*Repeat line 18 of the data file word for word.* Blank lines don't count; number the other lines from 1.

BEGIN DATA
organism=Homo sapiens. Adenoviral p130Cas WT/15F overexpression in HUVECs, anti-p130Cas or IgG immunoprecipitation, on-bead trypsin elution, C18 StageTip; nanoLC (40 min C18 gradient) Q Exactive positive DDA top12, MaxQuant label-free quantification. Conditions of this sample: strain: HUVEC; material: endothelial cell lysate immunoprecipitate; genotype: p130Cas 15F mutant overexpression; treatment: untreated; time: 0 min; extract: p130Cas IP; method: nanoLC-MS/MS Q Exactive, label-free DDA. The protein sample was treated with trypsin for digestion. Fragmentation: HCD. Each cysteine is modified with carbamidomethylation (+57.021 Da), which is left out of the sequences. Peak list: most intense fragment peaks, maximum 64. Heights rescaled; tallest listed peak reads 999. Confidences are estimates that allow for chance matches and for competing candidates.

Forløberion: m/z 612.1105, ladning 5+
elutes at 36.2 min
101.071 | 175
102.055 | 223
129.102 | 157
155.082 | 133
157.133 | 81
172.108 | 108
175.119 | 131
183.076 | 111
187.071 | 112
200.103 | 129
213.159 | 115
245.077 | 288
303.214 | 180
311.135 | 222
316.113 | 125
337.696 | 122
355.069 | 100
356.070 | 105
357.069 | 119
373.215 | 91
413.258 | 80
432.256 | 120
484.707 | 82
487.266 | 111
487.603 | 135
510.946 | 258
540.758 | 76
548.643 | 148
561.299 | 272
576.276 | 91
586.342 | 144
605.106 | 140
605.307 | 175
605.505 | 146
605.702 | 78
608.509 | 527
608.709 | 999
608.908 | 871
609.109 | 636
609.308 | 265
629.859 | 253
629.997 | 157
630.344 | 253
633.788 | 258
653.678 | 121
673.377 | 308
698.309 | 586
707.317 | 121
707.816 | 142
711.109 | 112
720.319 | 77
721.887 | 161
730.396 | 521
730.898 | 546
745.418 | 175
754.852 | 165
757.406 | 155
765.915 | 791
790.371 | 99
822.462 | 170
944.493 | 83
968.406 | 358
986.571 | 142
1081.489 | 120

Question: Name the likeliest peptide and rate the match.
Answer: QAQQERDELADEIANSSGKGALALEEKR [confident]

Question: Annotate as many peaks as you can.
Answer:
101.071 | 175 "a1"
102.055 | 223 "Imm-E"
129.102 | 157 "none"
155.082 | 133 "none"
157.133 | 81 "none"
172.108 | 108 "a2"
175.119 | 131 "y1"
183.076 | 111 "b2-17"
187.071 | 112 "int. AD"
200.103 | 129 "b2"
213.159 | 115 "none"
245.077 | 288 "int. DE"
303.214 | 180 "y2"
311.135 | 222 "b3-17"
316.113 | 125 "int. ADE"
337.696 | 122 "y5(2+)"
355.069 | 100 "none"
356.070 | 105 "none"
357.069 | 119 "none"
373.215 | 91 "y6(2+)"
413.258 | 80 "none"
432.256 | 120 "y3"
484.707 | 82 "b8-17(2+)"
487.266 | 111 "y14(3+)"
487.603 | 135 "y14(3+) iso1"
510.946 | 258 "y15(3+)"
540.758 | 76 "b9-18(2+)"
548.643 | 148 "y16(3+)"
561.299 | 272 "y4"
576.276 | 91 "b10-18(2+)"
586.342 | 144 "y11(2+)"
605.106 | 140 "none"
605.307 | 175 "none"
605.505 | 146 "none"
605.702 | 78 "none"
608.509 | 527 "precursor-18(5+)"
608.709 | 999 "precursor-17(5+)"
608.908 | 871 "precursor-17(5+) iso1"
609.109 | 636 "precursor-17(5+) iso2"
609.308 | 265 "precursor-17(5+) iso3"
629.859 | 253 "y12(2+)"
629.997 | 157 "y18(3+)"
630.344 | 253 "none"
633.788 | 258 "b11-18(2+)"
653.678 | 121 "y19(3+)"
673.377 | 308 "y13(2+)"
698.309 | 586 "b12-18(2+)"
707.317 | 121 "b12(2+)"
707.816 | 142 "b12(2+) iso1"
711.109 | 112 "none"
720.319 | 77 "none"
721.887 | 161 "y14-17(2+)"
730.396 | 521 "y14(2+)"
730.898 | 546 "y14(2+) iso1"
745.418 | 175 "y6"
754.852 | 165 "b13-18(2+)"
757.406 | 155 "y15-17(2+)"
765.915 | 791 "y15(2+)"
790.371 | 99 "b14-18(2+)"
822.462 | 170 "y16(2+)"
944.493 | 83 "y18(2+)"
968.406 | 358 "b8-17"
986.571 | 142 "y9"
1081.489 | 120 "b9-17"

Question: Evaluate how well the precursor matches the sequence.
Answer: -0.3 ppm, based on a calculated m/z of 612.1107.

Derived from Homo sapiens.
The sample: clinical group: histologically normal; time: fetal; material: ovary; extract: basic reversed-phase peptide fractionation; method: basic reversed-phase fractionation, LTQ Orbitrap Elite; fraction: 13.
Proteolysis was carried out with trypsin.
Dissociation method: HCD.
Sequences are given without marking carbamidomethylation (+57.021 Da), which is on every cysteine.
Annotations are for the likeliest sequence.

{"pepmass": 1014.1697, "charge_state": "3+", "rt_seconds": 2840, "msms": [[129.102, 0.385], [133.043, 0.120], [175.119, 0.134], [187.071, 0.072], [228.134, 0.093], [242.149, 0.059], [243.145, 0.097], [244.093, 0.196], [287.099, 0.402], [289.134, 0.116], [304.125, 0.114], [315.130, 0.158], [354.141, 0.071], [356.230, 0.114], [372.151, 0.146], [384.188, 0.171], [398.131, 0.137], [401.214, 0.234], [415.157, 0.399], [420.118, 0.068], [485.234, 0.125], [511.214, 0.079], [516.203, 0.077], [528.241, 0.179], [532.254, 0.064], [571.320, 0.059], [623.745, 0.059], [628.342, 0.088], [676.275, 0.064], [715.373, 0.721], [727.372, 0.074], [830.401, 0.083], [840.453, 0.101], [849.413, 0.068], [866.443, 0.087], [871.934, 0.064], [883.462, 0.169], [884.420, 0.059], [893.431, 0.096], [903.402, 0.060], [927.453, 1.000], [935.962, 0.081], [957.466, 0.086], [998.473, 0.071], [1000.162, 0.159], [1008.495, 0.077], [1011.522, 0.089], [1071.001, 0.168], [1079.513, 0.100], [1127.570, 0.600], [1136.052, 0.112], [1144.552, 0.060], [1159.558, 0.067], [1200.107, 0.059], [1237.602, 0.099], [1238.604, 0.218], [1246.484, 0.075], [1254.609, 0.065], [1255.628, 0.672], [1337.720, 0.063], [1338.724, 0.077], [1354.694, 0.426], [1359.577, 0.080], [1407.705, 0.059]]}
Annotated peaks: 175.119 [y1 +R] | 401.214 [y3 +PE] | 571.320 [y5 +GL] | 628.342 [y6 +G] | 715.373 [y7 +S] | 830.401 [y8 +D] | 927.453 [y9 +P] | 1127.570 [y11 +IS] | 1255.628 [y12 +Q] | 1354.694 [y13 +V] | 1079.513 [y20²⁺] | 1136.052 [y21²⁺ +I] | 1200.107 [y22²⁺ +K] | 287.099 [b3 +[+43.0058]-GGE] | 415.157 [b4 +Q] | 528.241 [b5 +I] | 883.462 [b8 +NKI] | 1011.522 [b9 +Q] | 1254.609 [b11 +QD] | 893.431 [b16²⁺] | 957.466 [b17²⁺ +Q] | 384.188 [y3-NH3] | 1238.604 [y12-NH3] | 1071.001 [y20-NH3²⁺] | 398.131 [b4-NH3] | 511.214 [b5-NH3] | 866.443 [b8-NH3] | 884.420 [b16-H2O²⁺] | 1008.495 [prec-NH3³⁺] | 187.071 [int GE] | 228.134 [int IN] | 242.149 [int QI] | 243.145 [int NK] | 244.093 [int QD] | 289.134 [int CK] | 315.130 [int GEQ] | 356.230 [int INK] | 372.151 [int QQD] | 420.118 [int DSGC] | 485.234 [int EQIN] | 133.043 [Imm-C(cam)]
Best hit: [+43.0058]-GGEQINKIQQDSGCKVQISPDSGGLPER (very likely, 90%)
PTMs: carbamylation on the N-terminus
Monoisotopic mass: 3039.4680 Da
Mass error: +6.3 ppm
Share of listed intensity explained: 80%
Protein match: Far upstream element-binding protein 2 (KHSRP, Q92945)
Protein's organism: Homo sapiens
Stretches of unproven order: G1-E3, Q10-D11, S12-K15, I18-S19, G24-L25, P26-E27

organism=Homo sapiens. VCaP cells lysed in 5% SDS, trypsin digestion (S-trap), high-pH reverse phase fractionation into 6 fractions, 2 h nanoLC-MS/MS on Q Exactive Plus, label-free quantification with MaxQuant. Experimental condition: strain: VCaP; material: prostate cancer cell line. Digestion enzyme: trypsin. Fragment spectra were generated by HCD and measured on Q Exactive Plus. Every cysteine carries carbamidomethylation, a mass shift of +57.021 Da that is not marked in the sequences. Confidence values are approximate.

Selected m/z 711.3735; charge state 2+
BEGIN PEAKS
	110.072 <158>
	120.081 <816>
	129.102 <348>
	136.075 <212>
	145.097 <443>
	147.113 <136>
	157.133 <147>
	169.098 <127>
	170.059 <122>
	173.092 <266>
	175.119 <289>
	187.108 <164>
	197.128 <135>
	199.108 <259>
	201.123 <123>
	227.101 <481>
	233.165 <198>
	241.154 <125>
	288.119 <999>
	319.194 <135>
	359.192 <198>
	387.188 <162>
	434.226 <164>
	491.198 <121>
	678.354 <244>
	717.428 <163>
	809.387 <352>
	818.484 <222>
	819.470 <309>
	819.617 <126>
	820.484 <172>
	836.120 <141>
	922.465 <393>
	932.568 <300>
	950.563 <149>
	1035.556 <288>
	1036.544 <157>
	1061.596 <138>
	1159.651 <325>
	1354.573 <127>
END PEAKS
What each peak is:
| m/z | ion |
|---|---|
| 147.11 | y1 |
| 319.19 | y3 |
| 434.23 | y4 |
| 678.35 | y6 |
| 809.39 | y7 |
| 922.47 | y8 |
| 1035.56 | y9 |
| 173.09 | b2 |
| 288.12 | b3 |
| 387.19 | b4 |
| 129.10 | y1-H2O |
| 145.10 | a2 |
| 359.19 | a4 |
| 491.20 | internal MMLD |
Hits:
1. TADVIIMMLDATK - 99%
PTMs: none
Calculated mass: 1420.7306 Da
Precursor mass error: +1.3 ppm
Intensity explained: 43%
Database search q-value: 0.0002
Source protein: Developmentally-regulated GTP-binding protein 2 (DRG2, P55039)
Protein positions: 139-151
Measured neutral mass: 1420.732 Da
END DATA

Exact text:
316.113 | 125